US 5215008 A
A paper test calendering machine is constructed with a pair of opposed guide rolls about which a web of paper or the like travels. A pair of opening an closing nip rolls are operable to exert pressure on the traveling web. A sensing device is operable to detect a deviation in the smooth web and to then activate an element to relieve the pressure on the web momentarily as the deviation passes.
1. A calendering machine for testing paper, said test paper formed as a sheet having first and second ends which are joined together by means to form a joint to thereby form an endless loop, said machine having at least two spaced part guide rolls mounted on a framework about which said endless loop of test paper is placed and guided, and at least one pair of variable pressure nip forming calendering rolls for calendering said endless loop which are openable and closeable and located between the guide rolls, the improvement comprising:
sensing means for detecting a mark on the endless loop;
means responsive to the sensing means detecting said mark for effecting an opening of said calendering nip at a controlled time and then effecting a closing of said calendering nip; and
means for varying the nip pressure whereby in response to the opening and closing of said calendering nip the pressure may be varies to simulate different nip-types.
2. A machine as in claim 1 in which the sensing means detects the joint.
3. A machine as in claim 2 in which said means to join said ends of the strip is an adhesive means and wherein the sensing means detects the adhesive means.
This invention relates to a laboratory calendering machine for comparing different calendering techniques, for example in connection with gradient calendering. Furthermore, said machine provides means for studying the effects calendering has on different parameters and variables related to paper or board or any other web material, for example on qualities such as roughness, gloss, strength, stiffness, moisture content and optical properties. Effects on other special properties, for example blistering tendency of coated paper, may also be studied.
Previously known laboratory calendering devices have only been designed for carrying out tests on individual socalled laboratory sheets. A known laboratory calendering device has consisted of a frame in which two nip forming rolls have been mounted. In order to steady the feeding of the sheets, a feeding table has usually been arranged in front of the nip formed between the two rolls. Understandably, feeding speed and the speed by which the sheet passes between the rolls has been slow and thus not comparable with a working speed of an actual production calender. This has restricted the use of such a known device as a research device. Moreover, when using a soft roll, the sheets cause damage to the roll. Consequently, test results have been of limited use and tend to be unreliable.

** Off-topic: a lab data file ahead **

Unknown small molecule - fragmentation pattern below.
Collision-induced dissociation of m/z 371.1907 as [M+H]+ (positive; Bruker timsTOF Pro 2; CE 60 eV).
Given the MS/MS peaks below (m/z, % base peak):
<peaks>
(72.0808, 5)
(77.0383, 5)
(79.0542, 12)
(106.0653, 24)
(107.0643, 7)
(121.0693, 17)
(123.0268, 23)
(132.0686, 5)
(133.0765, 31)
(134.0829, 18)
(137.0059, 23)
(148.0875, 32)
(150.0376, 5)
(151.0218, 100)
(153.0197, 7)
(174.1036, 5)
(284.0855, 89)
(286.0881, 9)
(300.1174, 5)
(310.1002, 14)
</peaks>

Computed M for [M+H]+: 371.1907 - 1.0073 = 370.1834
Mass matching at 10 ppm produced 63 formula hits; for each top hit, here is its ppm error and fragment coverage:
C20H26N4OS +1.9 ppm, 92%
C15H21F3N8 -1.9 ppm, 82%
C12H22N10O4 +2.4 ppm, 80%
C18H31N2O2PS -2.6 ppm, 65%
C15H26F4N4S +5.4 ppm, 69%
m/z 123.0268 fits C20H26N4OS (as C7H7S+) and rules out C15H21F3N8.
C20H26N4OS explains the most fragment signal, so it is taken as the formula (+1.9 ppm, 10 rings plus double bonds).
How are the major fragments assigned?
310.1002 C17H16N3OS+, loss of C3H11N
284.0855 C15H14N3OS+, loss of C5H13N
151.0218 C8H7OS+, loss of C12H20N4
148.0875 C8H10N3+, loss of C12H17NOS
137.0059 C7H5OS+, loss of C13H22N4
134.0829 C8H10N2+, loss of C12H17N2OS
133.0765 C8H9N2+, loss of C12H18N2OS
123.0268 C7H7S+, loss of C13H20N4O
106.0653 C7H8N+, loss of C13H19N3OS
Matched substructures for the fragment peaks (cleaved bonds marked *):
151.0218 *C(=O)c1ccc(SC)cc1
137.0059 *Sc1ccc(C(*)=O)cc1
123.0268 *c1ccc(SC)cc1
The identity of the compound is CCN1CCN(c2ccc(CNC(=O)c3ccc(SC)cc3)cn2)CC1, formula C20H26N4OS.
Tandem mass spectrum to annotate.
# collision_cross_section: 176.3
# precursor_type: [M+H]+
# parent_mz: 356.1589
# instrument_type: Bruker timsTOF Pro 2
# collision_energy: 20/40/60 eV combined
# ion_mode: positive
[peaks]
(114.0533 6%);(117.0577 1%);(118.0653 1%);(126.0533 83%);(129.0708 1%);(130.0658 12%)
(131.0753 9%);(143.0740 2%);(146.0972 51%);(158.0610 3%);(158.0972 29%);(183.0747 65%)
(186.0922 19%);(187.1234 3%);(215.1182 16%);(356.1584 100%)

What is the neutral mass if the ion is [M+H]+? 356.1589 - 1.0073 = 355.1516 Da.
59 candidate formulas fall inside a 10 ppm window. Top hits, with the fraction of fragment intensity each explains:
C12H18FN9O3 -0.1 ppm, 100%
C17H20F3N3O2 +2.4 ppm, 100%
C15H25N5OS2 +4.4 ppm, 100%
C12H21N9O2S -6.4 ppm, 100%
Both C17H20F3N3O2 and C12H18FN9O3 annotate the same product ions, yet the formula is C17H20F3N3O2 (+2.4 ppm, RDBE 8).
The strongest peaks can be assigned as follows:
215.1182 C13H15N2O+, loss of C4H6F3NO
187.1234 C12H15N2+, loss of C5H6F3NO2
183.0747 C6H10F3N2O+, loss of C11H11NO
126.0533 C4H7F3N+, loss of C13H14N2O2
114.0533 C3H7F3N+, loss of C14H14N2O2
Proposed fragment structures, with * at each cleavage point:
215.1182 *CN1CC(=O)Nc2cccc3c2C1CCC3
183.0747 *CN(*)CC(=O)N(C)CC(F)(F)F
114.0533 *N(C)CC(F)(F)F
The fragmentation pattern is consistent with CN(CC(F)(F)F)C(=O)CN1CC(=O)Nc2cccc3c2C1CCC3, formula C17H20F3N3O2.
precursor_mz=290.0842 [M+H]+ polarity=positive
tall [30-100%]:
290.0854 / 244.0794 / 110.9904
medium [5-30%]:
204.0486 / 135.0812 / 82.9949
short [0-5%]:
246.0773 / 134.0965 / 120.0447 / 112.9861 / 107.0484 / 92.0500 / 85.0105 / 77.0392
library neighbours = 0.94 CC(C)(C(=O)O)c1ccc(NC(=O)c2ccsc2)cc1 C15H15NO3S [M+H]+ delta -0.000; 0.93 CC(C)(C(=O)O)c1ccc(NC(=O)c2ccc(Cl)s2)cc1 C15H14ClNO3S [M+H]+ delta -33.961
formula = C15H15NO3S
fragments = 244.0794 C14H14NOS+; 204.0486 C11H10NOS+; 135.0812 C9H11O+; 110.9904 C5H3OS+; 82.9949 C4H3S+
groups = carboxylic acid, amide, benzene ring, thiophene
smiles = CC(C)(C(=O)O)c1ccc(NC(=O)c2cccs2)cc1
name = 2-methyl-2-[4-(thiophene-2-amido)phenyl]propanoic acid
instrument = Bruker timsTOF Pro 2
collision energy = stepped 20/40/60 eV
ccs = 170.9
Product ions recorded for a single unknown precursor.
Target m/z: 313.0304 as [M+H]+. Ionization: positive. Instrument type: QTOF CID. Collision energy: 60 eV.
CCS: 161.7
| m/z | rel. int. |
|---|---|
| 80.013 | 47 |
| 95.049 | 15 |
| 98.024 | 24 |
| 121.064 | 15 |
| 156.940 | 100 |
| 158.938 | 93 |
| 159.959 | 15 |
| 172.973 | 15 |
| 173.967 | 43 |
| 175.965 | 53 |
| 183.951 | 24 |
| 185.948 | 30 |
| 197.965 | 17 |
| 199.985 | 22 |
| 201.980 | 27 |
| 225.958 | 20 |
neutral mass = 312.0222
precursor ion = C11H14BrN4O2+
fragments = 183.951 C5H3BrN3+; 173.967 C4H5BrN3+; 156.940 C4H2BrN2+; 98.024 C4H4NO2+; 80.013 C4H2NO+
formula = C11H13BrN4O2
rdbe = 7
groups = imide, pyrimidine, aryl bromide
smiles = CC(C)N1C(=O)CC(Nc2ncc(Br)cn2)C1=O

The basic objective of the present invention is to provide a laboratory calendering machine by which a strip of paper or board or any other web material in loop form may be calendered so that the calendering circumstances and process steps correspond to those of an actual production calender.
Another object of the invention is that such a laboratory calendering machine is of an uncomplicated design in order to be workable in a laboratory setting for the intended purpose.
Still another object of the invention is that such a laboratory calendering machine is of suitable dimensions and costs for use in a laboratory setting.
Briefly, in accordance with the present invention these and other objects are attained by providing a laboratory calendering machine, comprising a framework, at least two guide rolls mounted on respective shafts journalled to said framework, at least one of said shafts being a driven shaft, and at least one pair of nip forming rolls in between which a press nip is formed, said nip forming rolls being disposed in between said guide rolls. Thus, a web may be looped around the guide rolls and drawn through said nip in order to simulate an actual production calender. Furthermore, tensioning means may be provided in order to achieve a desired tension of the web.
The web preferably consists of a strip of paper or board joined together by adhesive means at two free ends in order to form an endless loop. Sensing means serve to detect the presence of the joinder means prior to it passing into the nip of the press rolls. Triggering means or opening and closing said nip and responsive to the sending of said adhesive means are provided.
Additionally said laboratory calendering machine is provided with adjustment means, whereby nip pressure may be adjusted in a sequential manner from 1 to n times, n being an integer such as 2,3,4 and so on. Hence, when said nip opening triggering means, in response to the web joint provided with the adhesive means, opens the nip, the web joint may pass through said nip and thereafter effect a closing of said nip by the nip closing means, so that said nip closes with a given pressure resulting in a certain treatment of the web corresponding to the treatment at one nip of a production calender. This may be repeated for a desired n number of times thereby simulating a set of n nips in the production calender.